Michael J. Ryan

As President Donald Trump travels to China to meet on trade and issues of foreign policy, Americans need to be concerned about a potential “silent hurricane” approaching from China.

It is a manmade disaster no less destructive in many ways than the natural disasters upon which it depends. While we are not without an opportunity to protect Americans from this “storm,” it will take political resolve and quick action on the part of the administration and Congress.

Hurricanes Harvey, Irma and Maria caused catastrophic property damage throughout Texas, Louisiana, Florida, Puerto Rico and many other places. Tragically, there have been too many deaths. And yet, we know the suffering is still not over for many Americans. The impact of these natural hurricanes could be magnified if we are not careful.

In 2009 in the aftermath of Hurricane Katrina, other storms and a building boom, Florida, Louisiana and other states got hit hard by a manmade disaster — toxic Chinese-manufactured drywall. This silent storm of toxic drywall wrecked thousands of homes and tens of thousands of lives. Nearly 10 years later, too many are still suffering, and the Chinese companies have refused to accept responsibility.

With hundreds of millions of square feet of drywall imported from China, the dollar and human cost was staggering: an estimated 8,000 homes were impacted and most destroyed in the wake of the flood of toxic drywall. There were homeowners who survived the economic downturn of 2008 and were able to maintain their homes, even when the values fell below mortgaged amounts, only to be wiped out by the toxic Chinese drywall. Disturbingly, some homeowners who endured a rebuilding effort after storms such as Katrina and were able to move back in then found their home had been wrecked by this manmade Chinese drywall disaster.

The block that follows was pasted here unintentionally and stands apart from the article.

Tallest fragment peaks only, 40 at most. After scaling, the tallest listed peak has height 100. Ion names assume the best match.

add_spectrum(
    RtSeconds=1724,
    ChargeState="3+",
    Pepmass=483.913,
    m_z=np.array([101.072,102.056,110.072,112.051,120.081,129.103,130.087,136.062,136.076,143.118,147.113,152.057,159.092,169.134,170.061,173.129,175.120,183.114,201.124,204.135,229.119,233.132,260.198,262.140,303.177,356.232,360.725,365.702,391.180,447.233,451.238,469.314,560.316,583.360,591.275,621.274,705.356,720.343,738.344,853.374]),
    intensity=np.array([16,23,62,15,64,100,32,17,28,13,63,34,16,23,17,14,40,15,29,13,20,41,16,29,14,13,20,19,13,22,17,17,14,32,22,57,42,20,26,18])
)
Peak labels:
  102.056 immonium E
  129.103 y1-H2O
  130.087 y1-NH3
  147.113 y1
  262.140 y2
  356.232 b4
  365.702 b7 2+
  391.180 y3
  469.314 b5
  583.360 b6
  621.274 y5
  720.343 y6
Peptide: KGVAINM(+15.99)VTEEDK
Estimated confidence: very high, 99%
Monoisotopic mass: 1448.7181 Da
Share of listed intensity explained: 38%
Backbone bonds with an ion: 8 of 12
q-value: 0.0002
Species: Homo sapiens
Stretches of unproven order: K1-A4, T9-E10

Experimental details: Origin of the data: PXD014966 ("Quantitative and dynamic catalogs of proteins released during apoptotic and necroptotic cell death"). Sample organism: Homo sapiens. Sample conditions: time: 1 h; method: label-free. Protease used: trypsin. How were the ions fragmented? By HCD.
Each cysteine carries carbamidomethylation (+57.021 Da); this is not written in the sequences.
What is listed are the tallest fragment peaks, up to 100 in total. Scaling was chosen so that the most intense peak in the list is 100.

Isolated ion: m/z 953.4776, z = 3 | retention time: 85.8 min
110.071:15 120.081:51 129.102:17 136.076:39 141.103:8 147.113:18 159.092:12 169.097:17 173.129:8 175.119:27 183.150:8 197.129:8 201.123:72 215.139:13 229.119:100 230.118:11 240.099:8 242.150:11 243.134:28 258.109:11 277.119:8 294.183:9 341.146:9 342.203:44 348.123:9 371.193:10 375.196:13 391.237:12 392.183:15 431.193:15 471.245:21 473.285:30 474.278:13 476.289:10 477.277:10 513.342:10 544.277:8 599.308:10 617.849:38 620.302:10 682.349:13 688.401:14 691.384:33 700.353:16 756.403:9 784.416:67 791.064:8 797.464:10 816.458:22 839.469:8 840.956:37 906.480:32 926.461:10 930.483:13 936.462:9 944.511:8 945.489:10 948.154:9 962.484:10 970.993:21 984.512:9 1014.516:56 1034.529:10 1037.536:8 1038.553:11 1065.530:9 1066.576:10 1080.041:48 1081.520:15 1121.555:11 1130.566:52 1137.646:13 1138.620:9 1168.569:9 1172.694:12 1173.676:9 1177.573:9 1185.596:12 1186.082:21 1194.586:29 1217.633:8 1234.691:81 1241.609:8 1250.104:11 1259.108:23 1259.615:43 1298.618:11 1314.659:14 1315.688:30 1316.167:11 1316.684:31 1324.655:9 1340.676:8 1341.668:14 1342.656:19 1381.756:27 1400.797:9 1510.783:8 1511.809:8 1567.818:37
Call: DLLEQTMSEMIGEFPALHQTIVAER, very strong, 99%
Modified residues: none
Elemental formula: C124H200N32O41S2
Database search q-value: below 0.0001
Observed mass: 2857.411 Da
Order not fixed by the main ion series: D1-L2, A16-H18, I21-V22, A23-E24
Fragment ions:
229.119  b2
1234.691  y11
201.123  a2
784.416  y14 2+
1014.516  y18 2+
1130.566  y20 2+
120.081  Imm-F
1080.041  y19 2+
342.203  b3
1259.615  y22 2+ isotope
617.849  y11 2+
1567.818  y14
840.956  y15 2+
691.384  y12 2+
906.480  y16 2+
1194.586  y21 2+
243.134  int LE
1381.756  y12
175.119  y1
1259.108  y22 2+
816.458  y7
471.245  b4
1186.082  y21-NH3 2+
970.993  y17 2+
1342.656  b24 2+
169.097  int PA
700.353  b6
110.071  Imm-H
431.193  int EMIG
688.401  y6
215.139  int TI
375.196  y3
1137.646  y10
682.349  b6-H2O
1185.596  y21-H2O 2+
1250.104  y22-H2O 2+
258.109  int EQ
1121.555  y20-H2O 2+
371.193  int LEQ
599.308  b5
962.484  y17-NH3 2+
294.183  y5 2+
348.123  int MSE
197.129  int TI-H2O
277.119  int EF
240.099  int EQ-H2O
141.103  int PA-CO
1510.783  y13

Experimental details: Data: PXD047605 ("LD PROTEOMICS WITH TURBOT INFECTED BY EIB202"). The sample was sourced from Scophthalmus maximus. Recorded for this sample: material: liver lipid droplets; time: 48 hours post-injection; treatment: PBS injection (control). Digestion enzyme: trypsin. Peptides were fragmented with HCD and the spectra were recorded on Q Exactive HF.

Unlike a hurricane, those innocent homeowners had no warning for this toxic drywall storm.  They had no time to protect their families or their investment. When it was over, the homes had to be completely gutted down to the interior studs and rewired. The economic impact for those who were able to rebuild from the toxic drywall storm was estimated at more than $650 million and perhaps approaching $1 billion.

From a property damage sense, this was as bad, if not worse, for homeowners than an actual hurricane in some ways. Homeowner insurance companies refused insurance coverage; homeowners who sued to try to obtain insurance coverage lost in court. Builders and installers went bankrupt or had virtually no coverage. There was no Federal Emergency Management Agency or other government response to help homeowners.

Frustratingly, the Chinese companies who manufactured the toxic drywall refused to accept responsibility. They refused to appear in U.S. courtrooms. When sanctioned, they begrudgingly appeared but hid behind legal walls that make it difficult or impossible to demand accountability.